Open thread

Published by Lori Pickert on October 9, 2010 at 12:50 AM

The thing always happens that you really believe in; and the belief in a thing makes it happen. — Frank Lloyd Wright

Live your questions now, and perhaps even without knowing it, you will live along some distant day into your answers. — Rainier Maria Rilke

Open thread, friends — what’s up with you and yours? Tell me, because I really want to know.


Comment by sarah :: greenclogs on October 9, 2010 at 03:56 AM

What are we up to? Finding a groove that includes an almost mobile baby. Getting outside again. Practicing respect toward one another and learning to collaborate again. Multiplication tables. Girl Scouts. Guitar learning. Story writing. Learning all about the development and running of a restaurant (I'm looking forward to recipe testing- especially desserts!). Planning a fall garden. Making quilts and softies and fall clothes. Reading on the new Kindle. Considering a curriculum that will provide some flexible structure for the one who needs it. Hoping we're moving back home soon and eying all of our belongings to see what will make the cut. Taking a trip to LA next week and going to the beach and the Getty and the tar pits, as well as hanging out with the biggest sister. Clearing away the clutter - both mental and physical. Breathing. Simplifying. Enjoying each other and where we are right now. Wishing there was more sleep for me and less (at least less late) for the kids.

Now that I write it down, it looks like a lot. How about you?

Comment by Lori Pickert on October 9, 2010 at 12:38 PM

sarah, did you really just end that list with simplifying? :^)

congrats on maybe moving back home!! :D

it sounds like life is very, very full right now. :^) are you watching a lot of food network? the restaurant project sounds great — i want to hear more about that as it develops!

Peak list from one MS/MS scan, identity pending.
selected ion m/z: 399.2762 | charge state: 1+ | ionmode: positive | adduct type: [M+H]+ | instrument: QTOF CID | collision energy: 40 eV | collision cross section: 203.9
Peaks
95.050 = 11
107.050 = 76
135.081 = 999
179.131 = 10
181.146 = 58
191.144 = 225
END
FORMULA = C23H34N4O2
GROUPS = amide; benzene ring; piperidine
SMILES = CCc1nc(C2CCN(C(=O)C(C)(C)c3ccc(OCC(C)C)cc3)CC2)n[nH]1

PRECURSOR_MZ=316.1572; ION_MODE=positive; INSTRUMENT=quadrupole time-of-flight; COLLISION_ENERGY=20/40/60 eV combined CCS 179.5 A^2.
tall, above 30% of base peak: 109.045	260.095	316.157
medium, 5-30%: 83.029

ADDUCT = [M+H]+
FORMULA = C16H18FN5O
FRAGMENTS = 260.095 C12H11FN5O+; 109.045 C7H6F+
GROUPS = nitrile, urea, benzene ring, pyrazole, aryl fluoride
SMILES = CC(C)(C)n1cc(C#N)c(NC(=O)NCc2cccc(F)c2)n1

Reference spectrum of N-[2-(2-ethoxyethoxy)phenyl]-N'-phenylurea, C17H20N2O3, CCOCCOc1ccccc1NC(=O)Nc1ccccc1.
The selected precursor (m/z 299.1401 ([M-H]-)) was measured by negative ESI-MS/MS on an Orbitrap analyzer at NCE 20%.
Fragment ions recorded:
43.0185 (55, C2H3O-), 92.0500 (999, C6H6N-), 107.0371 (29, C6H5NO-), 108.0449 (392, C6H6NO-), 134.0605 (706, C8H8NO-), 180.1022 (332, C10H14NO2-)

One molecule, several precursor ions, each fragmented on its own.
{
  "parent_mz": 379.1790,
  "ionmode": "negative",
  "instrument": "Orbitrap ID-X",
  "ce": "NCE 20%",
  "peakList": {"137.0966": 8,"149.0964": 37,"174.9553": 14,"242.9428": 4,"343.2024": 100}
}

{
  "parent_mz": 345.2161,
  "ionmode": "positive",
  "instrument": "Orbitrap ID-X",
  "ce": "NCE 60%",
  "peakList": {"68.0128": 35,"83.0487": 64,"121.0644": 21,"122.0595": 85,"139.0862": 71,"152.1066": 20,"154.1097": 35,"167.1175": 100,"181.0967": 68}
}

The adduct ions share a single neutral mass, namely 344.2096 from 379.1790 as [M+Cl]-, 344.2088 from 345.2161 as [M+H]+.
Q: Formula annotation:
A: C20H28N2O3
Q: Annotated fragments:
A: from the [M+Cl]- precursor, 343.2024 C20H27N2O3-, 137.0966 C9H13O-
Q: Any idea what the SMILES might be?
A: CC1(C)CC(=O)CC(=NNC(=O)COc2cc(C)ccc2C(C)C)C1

as for me, i was just coming on to say what i’ve been up to ...

the 10yo is getting way back into making lego stop-motion animations, and after reading tutorials on youtube he decided he needed an enclosed space with no natural light. the only space in our house that qualified was our one closet.

so we’ve been turning a walk-in closet into an animation studio .. and solving the problem of where to put *all* of our clothes .. and the myriad other things that lived in our single closet. :)

i love that he asked for the space, and i love even more that everyone in the family was willing to bend to give it to him.

dedicated space to support self-directed learning .. can’t beat it! :)

Comment by sarah :: greenclogs on October 9, 2010 at 03:35 PM

Ha! It does look like a lot when written down, but most days it's relaxed and proceeding at its own pace. I have to admit that Girl Scouts day really messes up my rhythm but she loves it.

I love that you were willing to give up the closet to the animation studio. We don't have a closet with natural light.

Some food network is watched around here, but I think the interest was spurred by his time at the bakery this summer and by the restaurant game on Facebook.
Right now he's planning everything - he made a list of the different aspects of opening and running a restaurant, and he's designing the physical space right now. I love this project because it involves everything he loves - food, design, space arrangement, organizing everything, etc. and it stretches him in a lot of ways. Annika is still working on her farm project, and she plans to be his food supplier.

I am super excited about potentially moving back home - it would mean the world to all of us. We should find out in the next couple of weeks - it's taking a long time to work out but if it happens, it'll be so worth it. Remind me of that when I complain about the rain. :)

I need to post pictures of the revamp of the kids' dedicated spaces. It has helped a ton in their working together. I'm sure a dedicated animation studio would be very popular around here, too!

Comment by Lori Pickert on October 9, 2010 at 08:01 PM

the restaurant and the farm projects dovetail nicely!

crossing my fingers for you re: the move. :)

i would love to see pictures of the kids' spaces. i am probably going to write a post about the animation studio. i just wish i'd remembered to take a before shot!